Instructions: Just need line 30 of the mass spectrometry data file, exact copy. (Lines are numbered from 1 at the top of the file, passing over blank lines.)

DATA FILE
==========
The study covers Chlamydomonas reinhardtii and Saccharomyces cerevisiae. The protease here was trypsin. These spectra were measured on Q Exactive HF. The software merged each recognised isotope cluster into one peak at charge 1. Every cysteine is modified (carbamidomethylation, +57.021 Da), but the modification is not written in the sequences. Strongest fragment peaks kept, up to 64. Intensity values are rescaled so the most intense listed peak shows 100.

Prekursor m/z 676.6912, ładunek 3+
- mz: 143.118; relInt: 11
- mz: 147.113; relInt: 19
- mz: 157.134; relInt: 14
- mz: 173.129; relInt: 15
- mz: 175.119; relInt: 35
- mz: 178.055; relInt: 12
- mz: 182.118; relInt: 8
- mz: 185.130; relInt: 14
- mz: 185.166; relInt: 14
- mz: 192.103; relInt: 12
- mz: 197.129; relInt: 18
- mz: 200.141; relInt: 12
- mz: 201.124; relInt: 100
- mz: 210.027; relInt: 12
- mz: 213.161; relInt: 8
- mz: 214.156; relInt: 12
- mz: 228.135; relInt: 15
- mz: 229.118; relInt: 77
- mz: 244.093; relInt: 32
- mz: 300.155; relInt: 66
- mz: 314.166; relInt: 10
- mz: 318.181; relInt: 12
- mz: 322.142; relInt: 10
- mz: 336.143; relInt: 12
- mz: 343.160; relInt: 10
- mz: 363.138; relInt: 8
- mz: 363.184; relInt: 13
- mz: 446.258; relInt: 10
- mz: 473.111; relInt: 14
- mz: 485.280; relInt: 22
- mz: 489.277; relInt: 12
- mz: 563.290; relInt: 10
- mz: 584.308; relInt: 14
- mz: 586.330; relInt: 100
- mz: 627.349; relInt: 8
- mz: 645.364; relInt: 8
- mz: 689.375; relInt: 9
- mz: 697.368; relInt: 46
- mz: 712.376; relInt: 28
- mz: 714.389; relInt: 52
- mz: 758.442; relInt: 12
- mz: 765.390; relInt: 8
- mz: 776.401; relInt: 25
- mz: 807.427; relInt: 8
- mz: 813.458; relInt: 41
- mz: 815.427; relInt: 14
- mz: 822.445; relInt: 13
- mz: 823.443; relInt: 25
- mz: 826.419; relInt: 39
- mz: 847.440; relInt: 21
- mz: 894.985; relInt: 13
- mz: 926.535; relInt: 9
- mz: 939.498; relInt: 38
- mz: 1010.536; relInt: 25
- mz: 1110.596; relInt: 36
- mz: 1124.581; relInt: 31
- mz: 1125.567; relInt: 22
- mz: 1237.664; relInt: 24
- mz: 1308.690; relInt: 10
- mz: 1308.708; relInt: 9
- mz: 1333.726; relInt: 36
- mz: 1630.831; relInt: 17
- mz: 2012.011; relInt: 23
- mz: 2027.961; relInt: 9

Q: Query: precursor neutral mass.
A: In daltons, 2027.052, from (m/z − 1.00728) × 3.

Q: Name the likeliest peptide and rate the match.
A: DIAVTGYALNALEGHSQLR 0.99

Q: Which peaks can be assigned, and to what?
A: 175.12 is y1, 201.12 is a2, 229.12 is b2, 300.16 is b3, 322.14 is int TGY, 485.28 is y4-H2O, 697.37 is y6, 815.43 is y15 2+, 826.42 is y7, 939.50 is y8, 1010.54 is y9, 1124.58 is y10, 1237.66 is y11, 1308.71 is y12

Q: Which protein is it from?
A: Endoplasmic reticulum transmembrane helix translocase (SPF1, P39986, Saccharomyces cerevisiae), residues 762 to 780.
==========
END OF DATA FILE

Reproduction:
- mz: 446.258; relInt: 10